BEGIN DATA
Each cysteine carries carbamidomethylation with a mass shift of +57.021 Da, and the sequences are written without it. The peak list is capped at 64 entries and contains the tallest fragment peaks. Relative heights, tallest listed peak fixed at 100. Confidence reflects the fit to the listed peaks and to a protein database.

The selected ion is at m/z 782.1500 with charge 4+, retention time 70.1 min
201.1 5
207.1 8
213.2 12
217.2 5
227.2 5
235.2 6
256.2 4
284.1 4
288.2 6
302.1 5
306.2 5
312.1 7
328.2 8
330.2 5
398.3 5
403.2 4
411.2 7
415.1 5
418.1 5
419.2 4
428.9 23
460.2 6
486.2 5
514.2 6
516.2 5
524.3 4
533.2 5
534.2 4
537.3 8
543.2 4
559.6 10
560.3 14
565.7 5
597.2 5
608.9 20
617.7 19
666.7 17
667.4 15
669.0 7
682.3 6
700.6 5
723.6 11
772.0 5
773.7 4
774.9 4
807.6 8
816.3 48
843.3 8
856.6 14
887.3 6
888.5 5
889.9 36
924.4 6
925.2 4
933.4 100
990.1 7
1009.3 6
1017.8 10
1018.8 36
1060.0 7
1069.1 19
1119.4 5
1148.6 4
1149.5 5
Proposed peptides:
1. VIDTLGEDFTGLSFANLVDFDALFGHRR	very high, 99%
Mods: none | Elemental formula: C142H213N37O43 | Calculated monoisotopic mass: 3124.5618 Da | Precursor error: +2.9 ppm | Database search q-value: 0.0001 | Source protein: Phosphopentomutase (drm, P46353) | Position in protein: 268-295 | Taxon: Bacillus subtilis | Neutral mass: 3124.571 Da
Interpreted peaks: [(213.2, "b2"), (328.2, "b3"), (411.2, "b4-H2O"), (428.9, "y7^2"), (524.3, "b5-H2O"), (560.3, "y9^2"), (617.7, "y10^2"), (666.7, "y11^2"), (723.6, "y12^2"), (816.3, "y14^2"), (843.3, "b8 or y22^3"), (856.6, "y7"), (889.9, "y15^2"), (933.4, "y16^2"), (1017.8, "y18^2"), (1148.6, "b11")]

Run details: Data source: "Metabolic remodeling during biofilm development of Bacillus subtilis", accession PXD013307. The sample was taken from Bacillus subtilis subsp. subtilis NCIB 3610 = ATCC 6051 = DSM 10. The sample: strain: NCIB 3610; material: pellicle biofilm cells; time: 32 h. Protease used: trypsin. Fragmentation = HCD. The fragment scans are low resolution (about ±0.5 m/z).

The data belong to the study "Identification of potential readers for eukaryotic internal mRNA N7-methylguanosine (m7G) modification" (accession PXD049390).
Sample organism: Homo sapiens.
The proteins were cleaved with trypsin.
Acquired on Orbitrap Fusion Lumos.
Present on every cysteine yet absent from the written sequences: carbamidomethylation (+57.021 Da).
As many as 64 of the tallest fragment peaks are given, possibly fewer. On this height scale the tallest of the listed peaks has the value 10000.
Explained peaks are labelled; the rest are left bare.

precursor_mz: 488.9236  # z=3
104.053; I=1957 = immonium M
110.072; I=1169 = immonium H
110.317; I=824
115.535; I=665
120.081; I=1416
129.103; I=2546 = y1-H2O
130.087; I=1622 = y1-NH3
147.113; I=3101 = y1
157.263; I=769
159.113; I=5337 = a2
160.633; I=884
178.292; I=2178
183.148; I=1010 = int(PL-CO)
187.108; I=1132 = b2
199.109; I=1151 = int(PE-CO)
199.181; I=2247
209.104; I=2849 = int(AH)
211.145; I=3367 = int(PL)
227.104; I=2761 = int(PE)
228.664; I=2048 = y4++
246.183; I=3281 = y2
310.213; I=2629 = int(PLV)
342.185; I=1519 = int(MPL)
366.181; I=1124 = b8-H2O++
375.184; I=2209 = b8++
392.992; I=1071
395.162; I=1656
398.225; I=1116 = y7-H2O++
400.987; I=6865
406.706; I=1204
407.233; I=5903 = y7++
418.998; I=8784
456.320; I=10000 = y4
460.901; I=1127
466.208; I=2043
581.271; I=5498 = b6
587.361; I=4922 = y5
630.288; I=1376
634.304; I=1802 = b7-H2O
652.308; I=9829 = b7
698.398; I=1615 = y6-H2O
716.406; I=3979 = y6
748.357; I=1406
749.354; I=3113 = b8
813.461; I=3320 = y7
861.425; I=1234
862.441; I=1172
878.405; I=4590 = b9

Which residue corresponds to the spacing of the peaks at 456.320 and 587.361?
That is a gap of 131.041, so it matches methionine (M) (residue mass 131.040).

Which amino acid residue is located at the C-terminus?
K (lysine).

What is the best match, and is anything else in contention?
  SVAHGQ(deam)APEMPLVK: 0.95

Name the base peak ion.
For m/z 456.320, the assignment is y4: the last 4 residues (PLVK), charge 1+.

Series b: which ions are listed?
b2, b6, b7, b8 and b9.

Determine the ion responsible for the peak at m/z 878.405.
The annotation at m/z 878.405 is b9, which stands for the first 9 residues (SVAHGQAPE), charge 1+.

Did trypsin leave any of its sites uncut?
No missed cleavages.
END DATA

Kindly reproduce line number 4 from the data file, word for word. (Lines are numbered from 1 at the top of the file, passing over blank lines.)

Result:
207.1 8